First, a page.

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KingofNoobs

unique_ptr private member

14 posts in this topic

Hello,

Can someone tell me why line (1) does not generate a compiler error while line (2) does?

mAtlasList.push_back(std::unique_ptr<Atlas>(new Atlas(MASTER_ATLAS_MAINMENU)) );
(1)mAtlasList.begin()->operator*().GetName();
(2)auto IsLevel1Atlas = [](std::unique_ptr<Atlas> atlas) -> bool { return atlas->GetName() == L"Level1Atlas"; };
auto tempAtlasPtr = std::find_if(mAtlasList.begin(), mAtlasList.end(), IsLevel1Atlas);
const Sprite * tempSpritePtr = &(tempAtlasPtr->operator*().GetSpriteList().find(L"Background")->second);

The error generated is: error C2248: 'std::unique_ptr<_Ty>::unique_ptr' : cannot access private member declared in class 'std::unique_ptr<_Ty>'

Thanks.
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Hello again,

Is something like this possible? I am getting the same error here, which leads me to believe that a vector<unique_ptr<somethin> > is not possible:

const Rect GetSourceRect(const std::unique_ptr<Animation>& currentAnimation, uint32_t frameNumInAnimation) const
{
// Calculate position of current animation frame
auto i = std::find(mAnimations.begin(), mAnimations.end(), currentAnimation); // error C2248: 'std::unique_ptr<_Ty>::unique_ptr' : cannot access private member declared in class 'std::unique_ptr<_Ty>'

As you can see I passed the unique_ptr as a const &, but when I use algorithms, there appear to be copies being made here and there. Is there a solution to this?

Thanks,

-Dave Ottley Edited by KingofNoobs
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BitMaster,

Sorry about that. I have edited the post above. Also, the error is:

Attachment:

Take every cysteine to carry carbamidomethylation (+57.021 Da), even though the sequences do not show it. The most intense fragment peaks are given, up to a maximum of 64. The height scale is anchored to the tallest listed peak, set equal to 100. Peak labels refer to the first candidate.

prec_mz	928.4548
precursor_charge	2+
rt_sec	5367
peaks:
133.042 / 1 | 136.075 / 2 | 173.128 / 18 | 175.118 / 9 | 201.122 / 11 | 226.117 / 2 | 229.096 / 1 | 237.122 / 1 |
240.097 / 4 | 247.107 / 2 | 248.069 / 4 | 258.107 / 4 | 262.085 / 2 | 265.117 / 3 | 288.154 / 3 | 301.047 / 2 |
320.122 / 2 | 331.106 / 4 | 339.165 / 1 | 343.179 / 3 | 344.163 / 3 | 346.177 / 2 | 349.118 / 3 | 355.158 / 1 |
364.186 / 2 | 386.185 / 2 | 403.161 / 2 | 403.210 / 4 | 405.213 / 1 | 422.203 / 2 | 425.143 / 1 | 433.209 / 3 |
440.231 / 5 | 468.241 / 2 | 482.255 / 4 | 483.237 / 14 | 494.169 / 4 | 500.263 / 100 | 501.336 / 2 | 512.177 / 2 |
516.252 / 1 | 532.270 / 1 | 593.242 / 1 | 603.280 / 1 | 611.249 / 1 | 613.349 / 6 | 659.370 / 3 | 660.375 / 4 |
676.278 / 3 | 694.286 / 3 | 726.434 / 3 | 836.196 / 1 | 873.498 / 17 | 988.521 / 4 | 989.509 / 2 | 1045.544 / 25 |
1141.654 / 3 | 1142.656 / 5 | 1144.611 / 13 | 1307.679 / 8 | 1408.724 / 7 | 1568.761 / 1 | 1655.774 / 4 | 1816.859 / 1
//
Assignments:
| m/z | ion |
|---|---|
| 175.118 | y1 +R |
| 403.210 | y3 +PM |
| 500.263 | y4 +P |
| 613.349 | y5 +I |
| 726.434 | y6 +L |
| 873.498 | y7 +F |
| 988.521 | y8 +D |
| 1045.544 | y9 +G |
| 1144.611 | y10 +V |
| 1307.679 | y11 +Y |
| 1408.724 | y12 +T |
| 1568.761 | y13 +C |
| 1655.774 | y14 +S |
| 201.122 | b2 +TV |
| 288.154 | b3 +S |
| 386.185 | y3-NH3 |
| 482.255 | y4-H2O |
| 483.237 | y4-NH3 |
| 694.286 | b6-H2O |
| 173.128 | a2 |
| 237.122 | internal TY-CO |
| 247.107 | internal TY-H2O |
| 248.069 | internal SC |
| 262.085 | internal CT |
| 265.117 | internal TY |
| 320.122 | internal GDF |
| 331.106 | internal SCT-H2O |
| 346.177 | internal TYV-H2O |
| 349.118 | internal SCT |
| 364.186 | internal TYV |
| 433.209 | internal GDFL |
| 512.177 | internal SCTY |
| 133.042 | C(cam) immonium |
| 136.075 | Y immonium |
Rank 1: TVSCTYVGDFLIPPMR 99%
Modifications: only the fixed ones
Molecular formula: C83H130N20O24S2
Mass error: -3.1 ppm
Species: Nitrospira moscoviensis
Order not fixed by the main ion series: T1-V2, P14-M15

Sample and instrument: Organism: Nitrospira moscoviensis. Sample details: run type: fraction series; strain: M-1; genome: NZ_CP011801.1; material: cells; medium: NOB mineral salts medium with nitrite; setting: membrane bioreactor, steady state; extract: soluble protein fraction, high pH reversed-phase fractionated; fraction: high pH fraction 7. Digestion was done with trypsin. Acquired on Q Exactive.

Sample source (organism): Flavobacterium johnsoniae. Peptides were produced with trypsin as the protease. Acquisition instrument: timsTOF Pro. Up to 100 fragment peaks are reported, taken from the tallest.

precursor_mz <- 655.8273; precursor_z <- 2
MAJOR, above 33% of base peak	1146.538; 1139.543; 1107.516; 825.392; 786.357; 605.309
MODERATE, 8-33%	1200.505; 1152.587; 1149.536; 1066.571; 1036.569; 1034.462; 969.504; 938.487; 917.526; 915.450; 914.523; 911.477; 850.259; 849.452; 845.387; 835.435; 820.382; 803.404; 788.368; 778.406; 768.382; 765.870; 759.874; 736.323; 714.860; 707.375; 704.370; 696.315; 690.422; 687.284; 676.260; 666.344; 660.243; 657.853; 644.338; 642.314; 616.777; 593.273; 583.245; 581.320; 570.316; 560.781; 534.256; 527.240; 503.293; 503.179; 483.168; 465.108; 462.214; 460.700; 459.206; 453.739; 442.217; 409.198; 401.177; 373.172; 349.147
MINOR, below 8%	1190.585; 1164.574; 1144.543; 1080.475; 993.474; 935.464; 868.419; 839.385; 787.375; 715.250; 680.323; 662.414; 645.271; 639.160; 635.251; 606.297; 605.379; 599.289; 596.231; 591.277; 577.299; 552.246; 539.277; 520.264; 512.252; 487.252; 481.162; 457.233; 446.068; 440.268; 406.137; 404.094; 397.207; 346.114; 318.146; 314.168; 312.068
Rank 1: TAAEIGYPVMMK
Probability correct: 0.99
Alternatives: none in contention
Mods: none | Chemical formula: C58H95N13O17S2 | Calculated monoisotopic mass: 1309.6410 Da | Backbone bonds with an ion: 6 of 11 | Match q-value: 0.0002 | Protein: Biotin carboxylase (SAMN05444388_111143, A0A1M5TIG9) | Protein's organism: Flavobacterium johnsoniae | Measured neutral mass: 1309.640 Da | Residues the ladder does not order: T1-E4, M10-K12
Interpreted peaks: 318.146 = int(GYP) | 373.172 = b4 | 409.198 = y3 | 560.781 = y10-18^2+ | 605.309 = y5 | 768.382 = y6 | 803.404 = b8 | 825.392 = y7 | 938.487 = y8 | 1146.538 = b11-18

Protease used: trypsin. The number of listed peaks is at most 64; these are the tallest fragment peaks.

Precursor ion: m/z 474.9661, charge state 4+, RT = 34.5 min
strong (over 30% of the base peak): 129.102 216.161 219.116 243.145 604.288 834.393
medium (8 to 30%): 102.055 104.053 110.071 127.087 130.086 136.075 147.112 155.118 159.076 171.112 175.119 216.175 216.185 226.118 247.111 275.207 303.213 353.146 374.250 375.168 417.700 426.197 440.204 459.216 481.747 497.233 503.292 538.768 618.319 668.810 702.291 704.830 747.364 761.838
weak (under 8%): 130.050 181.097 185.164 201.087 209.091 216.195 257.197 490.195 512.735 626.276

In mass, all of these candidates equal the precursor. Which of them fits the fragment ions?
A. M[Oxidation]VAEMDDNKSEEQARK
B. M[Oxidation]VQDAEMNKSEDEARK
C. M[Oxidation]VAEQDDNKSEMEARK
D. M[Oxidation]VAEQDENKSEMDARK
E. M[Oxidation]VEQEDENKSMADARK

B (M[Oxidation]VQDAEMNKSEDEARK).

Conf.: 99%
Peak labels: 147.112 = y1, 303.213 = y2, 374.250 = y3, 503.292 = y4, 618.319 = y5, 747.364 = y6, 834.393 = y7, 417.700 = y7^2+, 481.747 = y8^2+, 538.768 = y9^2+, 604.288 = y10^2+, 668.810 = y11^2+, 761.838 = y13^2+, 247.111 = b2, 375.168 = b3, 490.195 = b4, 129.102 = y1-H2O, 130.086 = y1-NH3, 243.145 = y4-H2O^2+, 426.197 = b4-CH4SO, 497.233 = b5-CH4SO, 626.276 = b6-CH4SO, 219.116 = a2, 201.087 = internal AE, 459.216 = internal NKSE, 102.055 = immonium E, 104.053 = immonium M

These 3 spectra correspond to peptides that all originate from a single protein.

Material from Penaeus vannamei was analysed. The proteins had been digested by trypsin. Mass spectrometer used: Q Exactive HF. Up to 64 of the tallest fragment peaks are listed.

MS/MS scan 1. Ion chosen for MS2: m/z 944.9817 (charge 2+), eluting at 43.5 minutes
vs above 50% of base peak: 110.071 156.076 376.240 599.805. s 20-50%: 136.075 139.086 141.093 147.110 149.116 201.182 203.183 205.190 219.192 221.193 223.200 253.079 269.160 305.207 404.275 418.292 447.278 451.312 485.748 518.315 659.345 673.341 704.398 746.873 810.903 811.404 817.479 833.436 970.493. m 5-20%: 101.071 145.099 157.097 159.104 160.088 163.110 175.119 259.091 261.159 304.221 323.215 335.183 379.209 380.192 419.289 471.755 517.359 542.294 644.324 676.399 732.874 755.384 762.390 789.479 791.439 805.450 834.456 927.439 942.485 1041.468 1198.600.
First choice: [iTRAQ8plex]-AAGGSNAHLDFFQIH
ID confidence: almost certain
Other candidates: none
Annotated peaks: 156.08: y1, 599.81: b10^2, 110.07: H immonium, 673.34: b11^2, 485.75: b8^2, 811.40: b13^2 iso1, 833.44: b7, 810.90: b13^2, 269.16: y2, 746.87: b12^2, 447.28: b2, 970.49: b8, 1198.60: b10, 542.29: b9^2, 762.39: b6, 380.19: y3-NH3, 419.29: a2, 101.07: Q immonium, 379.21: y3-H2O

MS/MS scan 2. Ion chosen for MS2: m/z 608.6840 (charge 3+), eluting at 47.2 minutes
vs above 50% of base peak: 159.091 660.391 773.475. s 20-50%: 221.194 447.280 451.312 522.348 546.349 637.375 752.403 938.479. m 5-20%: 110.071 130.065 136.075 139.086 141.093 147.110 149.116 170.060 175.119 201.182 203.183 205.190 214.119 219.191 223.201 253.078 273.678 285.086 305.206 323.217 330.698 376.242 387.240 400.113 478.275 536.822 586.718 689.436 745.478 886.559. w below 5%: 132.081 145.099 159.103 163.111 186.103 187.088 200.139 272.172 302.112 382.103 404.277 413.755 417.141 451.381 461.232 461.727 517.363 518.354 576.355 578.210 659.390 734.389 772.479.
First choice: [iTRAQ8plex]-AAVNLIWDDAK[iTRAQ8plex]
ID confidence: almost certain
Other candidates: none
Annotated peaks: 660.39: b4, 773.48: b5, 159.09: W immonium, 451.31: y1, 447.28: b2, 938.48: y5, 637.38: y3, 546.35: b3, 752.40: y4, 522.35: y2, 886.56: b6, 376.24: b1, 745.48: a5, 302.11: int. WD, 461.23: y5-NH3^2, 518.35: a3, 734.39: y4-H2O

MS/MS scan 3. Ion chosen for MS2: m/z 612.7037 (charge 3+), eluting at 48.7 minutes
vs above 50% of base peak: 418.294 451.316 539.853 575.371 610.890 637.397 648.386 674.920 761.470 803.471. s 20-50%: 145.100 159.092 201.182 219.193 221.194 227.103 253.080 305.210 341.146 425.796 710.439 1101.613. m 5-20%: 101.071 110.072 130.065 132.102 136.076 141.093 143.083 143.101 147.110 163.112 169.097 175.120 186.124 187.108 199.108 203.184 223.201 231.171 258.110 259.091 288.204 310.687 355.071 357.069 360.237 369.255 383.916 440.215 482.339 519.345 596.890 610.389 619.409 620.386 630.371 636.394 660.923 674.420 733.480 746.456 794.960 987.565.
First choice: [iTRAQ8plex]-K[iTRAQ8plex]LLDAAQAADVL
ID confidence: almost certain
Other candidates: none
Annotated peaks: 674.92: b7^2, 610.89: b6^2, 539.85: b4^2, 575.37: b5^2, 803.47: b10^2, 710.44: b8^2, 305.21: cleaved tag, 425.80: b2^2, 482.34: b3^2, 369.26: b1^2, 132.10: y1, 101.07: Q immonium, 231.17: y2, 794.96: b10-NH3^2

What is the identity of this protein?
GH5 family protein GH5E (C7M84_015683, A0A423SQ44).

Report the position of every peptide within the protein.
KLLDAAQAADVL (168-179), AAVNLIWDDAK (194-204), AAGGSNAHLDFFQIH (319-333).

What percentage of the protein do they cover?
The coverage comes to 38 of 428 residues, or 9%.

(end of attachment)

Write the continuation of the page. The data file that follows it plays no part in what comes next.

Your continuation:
error C2248: 'std::unique_ptr<_Ty>::unique_ptr' : cannot access private member declared in class 'std::unique_ptr<_Ty>'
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Without knowing the details it is not possible to be sure but does a comparison like
(instance of std::unique_ptr<somethin>) == (instance of std::unique_ptr<Animation>)
make sense at all? You might have to define a custom predicate for whatever it is you want and use std::find_if.

On a sidenote, the error is still not complete the output will contain a few more lines after the actual error codes to define exactly what kind of types T is in each case.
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The original problem was that I was having to default construct animations. For my game, animations come out of a file called an "atlas" file. There should be no way to default construct either an atlas or a sprite, or an animation (the ordering is atlas->sprite->animation, each one owning one or more of the item following it on the list). Thus, when I want to create a SpriteInstance, I have to pass a "starting animation" but rather than default construct one and fill in the fields by hand, I want to force myself to use the "unique" and only copy instantiated by the file. So I thought that changing the atlas and sprite classes to hold pointers to animations rather than animations themselves, that I could solve this problem. Wanting to avoid memory leaks, I thought I would go with the unique_ptr, however, I'm not sure if it is possible given the current errors. I think it should be but don't want to waste too much time on the issue, when I could just use raw pointers and delete.

The full error is below:

error C2248: 'std::unique_ptr<_Ty>::unique_ptr' : cannot access private member declared in class 'std::unique_ptr<_Ty>'
1> with
1> [
1> _Ty=Animation
1> ]